“A woman was barely breathing, turning purple and unconscious,” she said. “Leaping into action, firefighter personnel went to work establishing an airway and getting oxygen to the patient while addressing her condition. Knowing time was short they loaded her onto a stair chair to carry her downstairs to the ambulance.”
Outside, the Menter’s Ambulance crew took over life saving efforts and by the time they arrived at the hospital the patient was stable and went on to make a full recovery.
For their actions that night Fire Lieutenants Steven Dexter, Mark Pollock and Shane Laws, firefighters Edward Kasparek, Christopher Adkins and Kenneth Gleason, and Menter AEMT Michael Zukovsky, and EMT’s Chris Foy and Cory Richer received the award.
Another averted tragedy, Menter Ambulance Service’s AEMT Michael Zukovsky, paramedic Garrett Hauf and EMT Ronald Frawley were each acknowledged with the Lifesaving Award for saving the life of a patient whose condition degraded from being dizzy to her heart stopping while aboard the ambulance.
“Suddenly she went unresponsive and the Menter’s crew looked for a pulse, but found none,” Casiano said. “The patient took a breath, then stopped breathing. The crew worked tirelessly through the race to the hospital.”
After a shock from the AED, the woman’s heart restarted just as they arrived at St. Joseph’s hospital.
Meritorious Service Awards
In another real life drama, Casiano relayed the efforts of Retired Officer Lennet Whitmore and Officer Jeremy Algarin for saving the life of a woman intent on taking her own.
Last summer the officers were on patrol in the city’s west side when they received the call of a possible suicide attempt in progress.
“When they arrived, several people were gathered around a house looking toward a second floor window,” the emcee said, “a woman had come to the window with something wrapped around her neck, threatening to kill herself.”
The officers were forced to kick in the door in order to get to the woman and once inside they found her hanging by her fingertips out the second story window.
“Grabbing the woman by each of her arms, and after a brief struggle the officers were able to get the woman back through the window to safety and subsequent treatment,” Casciano explained, as she invited the to officers to step forward and accept the Meritorious Service Award.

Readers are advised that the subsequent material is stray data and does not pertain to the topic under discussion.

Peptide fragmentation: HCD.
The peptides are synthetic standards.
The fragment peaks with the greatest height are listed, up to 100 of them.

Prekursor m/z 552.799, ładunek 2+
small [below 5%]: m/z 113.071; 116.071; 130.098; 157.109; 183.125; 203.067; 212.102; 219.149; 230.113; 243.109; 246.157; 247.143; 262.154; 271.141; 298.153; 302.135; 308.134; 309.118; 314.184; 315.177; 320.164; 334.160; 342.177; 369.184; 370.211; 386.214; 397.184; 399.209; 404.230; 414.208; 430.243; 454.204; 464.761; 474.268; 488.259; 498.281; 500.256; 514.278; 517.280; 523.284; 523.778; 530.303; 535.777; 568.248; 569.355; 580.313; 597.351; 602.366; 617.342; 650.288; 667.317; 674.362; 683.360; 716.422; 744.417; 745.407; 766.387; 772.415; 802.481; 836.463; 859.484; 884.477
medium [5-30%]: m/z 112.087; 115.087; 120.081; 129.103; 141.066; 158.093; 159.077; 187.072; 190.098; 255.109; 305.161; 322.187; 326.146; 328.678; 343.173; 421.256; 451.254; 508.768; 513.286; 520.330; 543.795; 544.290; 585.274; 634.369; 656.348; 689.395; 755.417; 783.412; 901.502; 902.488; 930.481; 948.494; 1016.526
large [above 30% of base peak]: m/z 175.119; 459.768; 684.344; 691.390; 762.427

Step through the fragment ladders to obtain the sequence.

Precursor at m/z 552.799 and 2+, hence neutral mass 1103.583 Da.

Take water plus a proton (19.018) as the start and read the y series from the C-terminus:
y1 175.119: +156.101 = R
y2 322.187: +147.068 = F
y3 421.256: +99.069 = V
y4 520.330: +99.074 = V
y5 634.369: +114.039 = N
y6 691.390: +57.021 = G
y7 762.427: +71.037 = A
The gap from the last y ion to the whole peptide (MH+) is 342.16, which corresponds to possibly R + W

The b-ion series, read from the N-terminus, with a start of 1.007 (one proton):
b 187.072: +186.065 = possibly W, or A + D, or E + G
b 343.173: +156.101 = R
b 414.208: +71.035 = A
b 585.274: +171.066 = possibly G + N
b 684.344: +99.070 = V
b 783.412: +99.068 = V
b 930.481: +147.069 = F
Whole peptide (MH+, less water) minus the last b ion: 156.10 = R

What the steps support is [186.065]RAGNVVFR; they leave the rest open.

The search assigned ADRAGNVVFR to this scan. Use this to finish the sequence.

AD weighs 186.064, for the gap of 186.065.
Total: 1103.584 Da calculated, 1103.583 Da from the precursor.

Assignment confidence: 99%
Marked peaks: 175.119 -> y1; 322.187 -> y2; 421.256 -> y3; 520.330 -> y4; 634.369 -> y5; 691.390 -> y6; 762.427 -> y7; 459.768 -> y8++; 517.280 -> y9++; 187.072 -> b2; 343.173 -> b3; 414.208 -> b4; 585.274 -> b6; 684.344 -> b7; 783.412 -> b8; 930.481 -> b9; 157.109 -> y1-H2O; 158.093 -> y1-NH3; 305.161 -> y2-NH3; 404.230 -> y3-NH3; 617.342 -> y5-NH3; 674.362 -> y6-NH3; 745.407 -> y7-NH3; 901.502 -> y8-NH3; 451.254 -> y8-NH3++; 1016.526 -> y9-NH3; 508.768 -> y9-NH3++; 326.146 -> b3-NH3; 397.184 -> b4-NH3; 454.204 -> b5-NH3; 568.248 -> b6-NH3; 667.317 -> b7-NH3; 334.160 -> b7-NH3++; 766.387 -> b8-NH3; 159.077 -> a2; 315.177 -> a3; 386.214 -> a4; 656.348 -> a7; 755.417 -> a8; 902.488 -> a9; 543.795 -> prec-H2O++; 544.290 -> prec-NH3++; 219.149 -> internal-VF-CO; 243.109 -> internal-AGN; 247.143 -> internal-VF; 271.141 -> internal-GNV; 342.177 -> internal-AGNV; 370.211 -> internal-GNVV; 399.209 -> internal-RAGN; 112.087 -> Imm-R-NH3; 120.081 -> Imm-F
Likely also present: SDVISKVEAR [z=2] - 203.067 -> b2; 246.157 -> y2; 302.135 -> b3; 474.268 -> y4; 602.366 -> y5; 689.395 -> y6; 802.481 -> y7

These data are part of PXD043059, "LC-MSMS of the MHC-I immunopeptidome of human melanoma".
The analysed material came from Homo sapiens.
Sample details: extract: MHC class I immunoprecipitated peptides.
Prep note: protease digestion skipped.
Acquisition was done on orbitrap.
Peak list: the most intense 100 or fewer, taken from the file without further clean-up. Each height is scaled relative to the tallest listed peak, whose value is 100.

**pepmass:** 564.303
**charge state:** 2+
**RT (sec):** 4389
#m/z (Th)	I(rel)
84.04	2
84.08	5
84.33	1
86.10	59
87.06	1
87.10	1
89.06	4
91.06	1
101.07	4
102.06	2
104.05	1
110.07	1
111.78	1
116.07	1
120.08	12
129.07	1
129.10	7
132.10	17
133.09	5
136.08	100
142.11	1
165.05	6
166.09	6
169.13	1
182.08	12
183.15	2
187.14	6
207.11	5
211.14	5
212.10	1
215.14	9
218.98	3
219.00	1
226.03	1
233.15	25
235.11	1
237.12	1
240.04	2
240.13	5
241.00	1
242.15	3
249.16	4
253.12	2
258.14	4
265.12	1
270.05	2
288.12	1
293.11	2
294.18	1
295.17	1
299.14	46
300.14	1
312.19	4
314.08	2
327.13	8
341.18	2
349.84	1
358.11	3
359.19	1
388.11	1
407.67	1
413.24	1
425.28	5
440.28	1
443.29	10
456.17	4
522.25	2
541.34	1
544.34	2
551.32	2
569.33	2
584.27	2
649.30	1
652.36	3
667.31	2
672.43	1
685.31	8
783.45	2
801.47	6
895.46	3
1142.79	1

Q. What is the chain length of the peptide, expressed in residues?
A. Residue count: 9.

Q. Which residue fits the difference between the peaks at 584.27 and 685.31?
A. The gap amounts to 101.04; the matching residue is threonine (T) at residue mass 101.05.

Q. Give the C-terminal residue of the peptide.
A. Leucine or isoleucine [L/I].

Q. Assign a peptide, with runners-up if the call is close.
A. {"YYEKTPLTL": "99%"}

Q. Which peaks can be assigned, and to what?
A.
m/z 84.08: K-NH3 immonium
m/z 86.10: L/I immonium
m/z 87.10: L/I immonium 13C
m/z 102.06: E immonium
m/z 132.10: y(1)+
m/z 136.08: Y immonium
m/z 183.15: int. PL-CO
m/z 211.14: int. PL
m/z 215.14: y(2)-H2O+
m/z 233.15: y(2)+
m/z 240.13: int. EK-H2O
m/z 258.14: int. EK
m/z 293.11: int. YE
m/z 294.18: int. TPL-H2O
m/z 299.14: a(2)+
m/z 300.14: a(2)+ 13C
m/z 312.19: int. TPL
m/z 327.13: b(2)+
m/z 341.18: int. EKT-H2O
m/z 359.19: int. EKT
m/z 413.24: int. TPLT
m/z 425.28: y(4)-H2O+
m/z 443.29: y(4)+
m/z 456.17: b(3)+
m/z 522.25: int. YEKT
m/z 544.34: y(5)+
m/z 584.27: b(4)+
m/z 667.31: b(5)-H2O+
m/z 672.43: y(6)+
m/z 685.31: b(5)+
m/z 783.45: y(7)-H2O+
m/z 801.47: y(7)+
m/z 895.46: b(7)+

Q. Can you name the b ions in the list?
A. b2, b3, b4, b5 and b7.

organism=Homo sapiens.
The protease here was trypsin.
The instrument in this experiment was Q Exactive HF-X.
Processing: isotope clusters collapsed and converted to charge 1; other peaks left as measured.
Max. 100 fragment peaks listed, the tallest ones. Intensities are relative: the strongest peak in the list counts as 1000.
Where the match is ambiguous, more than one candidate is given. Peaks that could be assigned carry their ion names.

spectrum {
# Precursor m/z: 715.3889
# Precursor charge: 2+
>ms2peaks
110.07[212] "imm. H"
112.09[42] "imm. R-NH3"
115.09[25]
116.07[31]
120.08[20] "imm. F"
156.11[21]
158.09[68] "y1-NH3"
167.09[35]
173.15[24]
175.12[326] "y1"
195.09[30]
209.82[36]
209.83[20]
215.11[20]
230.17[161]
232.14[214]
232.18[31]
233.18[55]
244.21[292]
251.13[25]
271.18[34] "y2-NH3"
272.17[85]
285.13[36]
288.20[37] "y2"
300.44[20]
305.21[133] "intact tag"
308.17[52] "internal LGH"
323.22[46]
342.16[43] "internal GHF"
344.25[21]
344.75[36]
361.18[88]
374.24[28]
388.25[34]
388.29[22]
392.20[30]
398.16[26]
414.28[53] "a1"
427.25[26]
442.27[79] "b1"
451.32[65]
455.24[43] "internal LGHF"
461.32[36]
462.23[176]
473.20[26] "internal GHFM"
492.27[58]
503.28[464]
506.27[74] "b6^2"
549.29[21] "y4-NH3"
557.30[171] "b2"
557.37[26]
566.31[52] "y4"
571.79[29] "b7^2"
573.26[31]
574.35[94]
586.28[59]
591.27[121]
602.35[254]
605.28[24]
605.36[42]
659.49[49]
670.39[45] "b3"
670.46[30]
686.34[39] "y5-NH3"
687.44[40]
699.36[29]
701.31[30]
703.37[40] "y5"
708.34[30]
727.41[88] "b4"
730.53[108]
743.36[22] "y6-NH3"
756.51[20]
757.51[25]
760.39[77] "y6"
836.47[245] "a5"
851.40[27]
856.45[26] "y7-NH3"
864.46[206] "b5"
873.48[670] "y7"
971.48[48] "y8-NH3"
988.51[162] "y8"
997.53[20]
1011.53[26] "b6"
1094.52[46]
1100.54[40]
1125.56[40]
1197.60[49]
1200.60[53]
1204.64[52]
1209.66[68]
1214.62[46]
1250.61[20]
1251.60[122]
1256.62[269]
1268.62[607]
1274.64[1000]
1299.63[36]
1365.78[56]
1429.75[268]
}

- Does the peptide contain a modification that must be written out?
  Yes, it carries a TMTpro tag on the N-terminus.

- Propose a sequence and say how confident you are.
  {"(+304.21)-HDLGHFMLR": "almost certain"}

Another Meritorious Service Award was presented to Officer Christopher Jones for brave and decisive actions that led to the arrest of a man for setting fire to a building.
Jones was first on the scene of a reported fire and after grabbing the extinguisher from his cruiser, he entered the house as its occupants were exiting.
The officer headed toward the source of the fire.
“He quickly put it out before more damage could be done,” Casciano said, “after exiting the building he was treated for smoke inhalation and possible burns to his lungs. But, even as he was being treated he was able to learn vital information from people on the scene that eventually led to the arrest of the arsonist.”
Exceptional Duty Award
Two-thousand thirteen was also the year that saw the closure of the cold case of four-year-old Carolee Ashby, killed in a car accident on Halloween night in 1968.
Although retired from the Fulton Police Department in 2006, Russ Johnson revived the case in 2012 through a Facebook page dedicated to finding the person responsible for the little girl’s death.
Working with Fulton Police Investigator Michael Batstone and Sgt. Stephen Lunn Jr., the men were able to piece together the leads generated through social media and follow up on new information, eventually locating a person who was believed to be responsible.
Even though the statute of limitations had long since been exceeded, as a result of their outstanding work and Johnson’s persistence, the man responsible for Carolee’s death confessed bringing closure to the family and the case.
For their efforts Batstone, Lunn and Johnson received the Exceptional Duty Award.
The next award for honorable service was given to Officer Lucas Hollenbeck for his attention to detail and proactive police work that led to the arrest of two men for stealing metal from a local machine shop.
Members of the departments are given the opportunity to participate in the annual fitness challenge.
Officer Brian Dumas finished with a score greater than 90 percent and for his efforts he received the Triumphant Award.
Capt. David Eiffe and Deputy Chief Thomas Abelgore each received the certificate of excellence for placing well on the test.
Excellence in Traffic Enforcement Award
Working to protect the drivers, bicyclists and pedestrians that travel the roadways and sidewalks of the city the Fulton Police Department participates in the selective traffic enforcement program.
“The men and women of the Fulton PD work very hard to ensure the safety of Fulton neighbors and their efforts are recognized here today with mayoral commendations,” Casciano said.
STEP Award recipients included Officers Brandon Lanning, Jarrett Marino and Lucas Hollenbeck.
Also recognized for their participation in STEP were Officers Christopher Jones, Jeffrey Margrey, Victor Kaufman, Rick Hahn, Christian Dempsey, Brandon Harris and Brian Dumas.
Excellent Attendance Award
For two years of continuous duty without an absence, the firefighters and police officers who received the excellent attendance award included:
Firefighters Robert Summerville, Daniel O’Mara, and Christopher Adkins
Fire Lieutenants Steven Dexter and Mark Pollock
Police Officer Victor Kaufman
Investigators Aimee May and Michael Curtis
Lt. William Clark
and Deputy Chief Thomas Abelgore
In addition to the men and women of the city’s fire, police and rescue forces and their families, distinguished guests and dignitaries present included Assemblyman Will Barclay, E-911 Services Director Mike Allen, County Legislator Frank Castiglia, Judge David Hawthorne, Oswego County Assistant District Attorney Mark Moody, Menter Ambulance President Zach Menter, Fulton City Councilors Larry Macner and Dan Knopp, and Fire and Police Commissioners Alan DeLine, Charles Marks and William Wood.